“No, no, we are not satisfied, and we will not be satisfied until justice rolls down like waters and righteousness like a mighty stream.” – Dr. Martin Luther King Jr.
As we honor Dr. Martin Luther King Jr.’s legacy today, we acknowledge our own dissatisfaction and, really, rage, at the systems within we find ourselves existing. Systems that are racist, oppressive, and dehumanizing. Systems that suffocate and restrict while insidiously infusing falsehoods and fantasies of support and protection, into our belief systems.
Our fellow white folx, it is time we all confront how we benefit from these systems, and how our privilege has allowed us to remain oblivious and/or complicit to the violence of White supremacy. Dr. Martin Luther King Jr. organized Americans during the civil rights movement to fight for black Americans’ right to vote, and to have access to the same spaces, resources, and freedoms as white Americans. Many of us have told ourselves this disparity was addressed after the civil rights movement. However, the country is finally beginning to wake up to the reality that these systems were founded on White supremacy. Moreover, these systems were designed to survive and protect this power structure. The injustices that many believed had secured their place in history, had simply been rebranded. We continue to see this in the disproportionate policing, criminalization, and violence against black bodies in this country. More recently, we have seen this manifest in the difference in language used around the Black Lives Matter protests, versus the insurrection at the Capitol.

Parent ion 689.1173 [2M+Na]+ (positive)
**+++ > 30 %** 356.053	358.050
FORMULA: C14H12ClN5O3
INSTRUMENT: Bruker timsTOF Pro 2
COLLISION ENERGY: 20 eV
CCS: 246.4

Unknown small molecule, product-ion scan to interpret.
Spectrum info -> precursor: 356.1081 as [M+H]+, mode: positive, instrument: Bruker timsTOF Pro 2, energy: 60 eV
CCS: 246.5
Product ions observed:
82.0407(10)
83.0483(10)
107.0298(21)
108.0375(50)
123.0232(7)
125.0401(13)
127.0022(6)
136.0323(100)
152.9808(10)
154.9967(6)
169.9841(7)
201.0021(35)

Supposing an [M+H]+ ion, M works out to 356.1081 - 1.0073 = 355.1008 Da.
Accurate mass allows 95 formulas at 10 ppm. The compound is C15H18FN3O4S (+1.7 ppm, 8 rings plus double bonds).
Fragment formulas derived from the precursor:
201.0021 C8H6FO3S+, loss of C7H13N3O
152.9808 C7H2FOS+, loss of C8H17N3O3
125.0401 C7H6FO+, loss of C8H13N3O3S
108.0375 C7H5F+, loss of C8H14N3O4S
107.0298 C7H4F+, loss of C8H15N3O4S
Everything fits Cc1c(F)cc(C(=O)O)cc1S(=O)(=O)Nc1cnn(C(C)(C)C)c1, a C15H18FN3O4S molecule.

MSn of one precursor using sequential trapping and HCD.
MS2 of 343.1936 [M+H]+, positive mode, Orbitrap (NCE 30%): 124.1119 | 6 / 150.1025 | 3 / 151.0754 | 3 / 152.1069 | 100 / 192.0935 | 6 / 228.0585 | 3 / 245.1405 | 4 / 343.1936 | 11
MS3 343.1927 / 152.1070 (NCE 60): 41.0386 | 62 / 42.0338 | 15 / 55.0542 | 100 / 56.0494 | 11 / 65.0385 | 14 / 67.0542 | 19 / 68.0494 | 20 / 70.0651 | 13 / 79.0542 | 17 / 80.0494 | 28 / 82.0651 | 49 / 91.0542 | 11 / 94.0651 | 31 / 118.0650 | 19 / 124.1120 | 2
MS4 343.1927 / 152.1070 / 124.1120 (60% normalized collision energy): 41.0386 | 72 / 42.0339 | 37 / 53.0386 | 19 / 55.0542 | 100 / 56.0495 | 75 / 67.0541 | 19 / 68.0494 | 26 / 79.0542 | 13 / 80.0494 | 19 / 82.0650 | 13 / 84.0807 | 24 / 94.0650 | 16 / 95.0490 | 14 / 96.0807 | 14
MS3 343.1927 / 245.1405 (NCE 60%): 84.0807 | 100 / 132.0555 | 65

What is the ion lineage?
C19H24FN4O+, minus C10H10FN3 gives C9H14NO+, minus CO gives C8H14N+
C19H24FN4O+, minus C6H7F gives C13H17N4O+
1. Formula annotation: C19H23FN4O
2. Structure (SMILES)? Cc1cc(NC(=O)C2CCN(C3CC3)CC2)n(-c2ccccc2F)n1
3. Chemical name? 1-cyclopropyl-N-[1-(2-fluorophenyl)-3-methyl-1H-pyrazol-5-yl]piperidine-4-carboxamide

In spite of injustice, however, is the hope and resilience of marginalized and disenfranchised communities. We are inspired by heroes like Stacey Abrams, organizing communities to fight against voter suppression, so that our government and policies are representative of all people’s interests. The organizers of the Black Lives Matter movement — Alicia Garza, Patrisse Cullors, and Opal Tometi — calling for the recognition of the humanity of black people, and finding ways to work outside of the systems that refuse to do so.
The women mentioned above are doing this work to save themselves and their communities, because they know the structures America has in place will never serve them. We are inspired to think critically about doing our own work to dismantle, transform, and reimagine systems. This process must be in partnership with those who have historically not been seen or heard, including people impacted by the criminal legal system. Thinking about the necessity of this work, we are reminded of the words of another activist, Audre Lorde. “I am not free while any woman is unfree, even when her shackles are very different from my own.” When some people in this country are denied their humanity, we are all denied our humanity. When our healthcare system, education system, and other institutions do not support the wellbeing of all people, we all suffer.
We leave you with a few questions to reflect on today:
- How do you define justice? Violence? Safety?
- Who is served or protected by your definitions of these concepts? How inclusive are your definitions?
- How can you use your power and privilege to shift and share power with those who have been denied access?
We also invite you to donate to these racial justice-focused organizations: